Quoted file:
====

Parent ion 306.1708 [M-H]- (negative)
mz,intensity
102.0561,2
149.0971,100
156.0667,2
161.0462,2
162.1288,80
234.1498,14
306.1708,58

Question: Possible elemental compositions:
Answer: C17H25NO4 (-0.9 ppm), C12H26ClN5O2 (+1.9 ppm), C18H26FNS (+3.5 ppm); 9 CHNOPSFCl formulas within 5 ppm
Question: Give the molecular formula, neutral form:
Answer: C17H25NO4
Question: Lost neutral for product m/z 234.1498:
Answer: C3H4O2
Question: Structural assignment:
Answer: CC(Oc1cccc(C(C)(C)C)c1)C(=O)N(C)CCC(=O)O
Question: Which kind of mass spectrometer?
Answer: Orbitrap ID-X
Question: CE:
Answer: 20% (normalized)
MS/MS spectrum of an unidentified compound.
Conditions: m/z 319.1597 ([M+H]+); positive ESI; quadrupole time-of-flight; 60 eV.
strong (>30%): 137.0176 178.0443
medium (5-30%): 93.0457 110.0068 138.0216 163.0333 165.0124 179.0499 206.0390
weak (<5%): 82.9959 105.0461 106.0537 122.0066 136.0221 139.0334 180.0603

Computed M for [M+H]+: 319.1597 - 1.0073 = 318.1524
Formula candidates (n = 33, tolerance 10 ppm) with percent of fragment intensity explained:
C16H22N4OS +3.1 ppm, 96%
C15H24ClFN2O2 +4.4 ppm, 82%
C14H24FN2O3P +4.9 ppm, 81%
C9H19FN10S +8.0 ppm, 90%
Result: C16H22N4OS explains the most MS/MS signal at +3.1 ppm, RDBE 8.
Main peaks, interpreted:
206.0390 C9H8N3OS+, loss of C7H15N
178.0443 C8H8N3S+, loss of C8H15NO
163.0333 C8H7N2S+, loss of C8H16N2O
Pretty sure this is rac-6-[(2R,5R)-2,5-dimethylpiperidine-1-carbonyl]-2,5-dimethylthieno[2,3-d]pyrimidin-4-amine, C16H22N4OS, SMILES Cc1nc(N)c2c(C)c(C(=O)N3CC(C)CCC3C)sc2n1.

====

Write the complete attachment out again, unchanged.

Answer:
Parent ion 306.1708 [M-H]- (negative)
mz,intensity
102.0561,2
149.0971,100
156.0667,2
161.0462,2
162.1288,80
234.1498,14
306.1708,58

Question: Possible elemental compositions:
Answer: C17H25NO4 (-0.9 ppm), C12H26ClN5O2 (+1.9 ppm), C18H26FNS (+3.5 ppm); 9 CHNOPSFCl formulas within 5 ppm
Question: Give the molecular formula, neutral form:
Answer: C17H25NO4
Question: Lost neutral for product m/z 234.1498:
Answer: C3H4O2
Question: Structural assignment:
Answer: CC(Oc1cccc(C(C)(C)C)c1)C(=O)N(C)CCC(=O)O
Question: Which kind of mass spectrometer?
Answer: Orbitrap ID-X
Question: CE:
Answer: 20% (normalized)
MS/MS spectrum of an unidentified compound.
Conditions: m/z 319.1597 ([M+H]+); positive ESI; quadrupole time-of-flight; 60 eV.
strong (>30%): 137.0176 178.0443
medium (5-30%): 93.0457 110.0068 138.0216 163.0333 165.0124 179.0499 206.0390
weak (<5%): 82.9959 105.0461 106.0537 122.0066 136.0221 139.0334 180.0603

Computed M for [M+H]+: 319.1597 - 1.0073 = 318.1524
Formula candidates (n = 33, tolerance 10 ppm) with percent of fragment intensity explained:
C16H22N4OS +3.1 ppm, 96%
C15H24ClFN2O2 +4.4 ppm, 82%
C14H24FN2O3P +4.9 ppm, 81%
C9H19FN10S +8.0 ppm, 90%
Result: C16H22N4OS explains the most MS/MS signal at +3.1 ppm, RDBE 8.
Main peaks, interpreted:
206.0390 C9H8N3OS+, loss of C7H15N
178.0443 C8H8N3S+, loss of C8H15NO
163.0333 C8H7N2S+, loss of C8H16N2O
Pretty sure this is rac-6-[(2R,5R)-2,5-dimethylpiperidine-1-carbonyl]-2,5-dimethylthieno[2,3-d]pyrimidin-4-amine, C16H22N4OS, SMILES Cc1nc(N)c2c(C)c(C(=O)N3CC(C)CCC3C)sc2n1.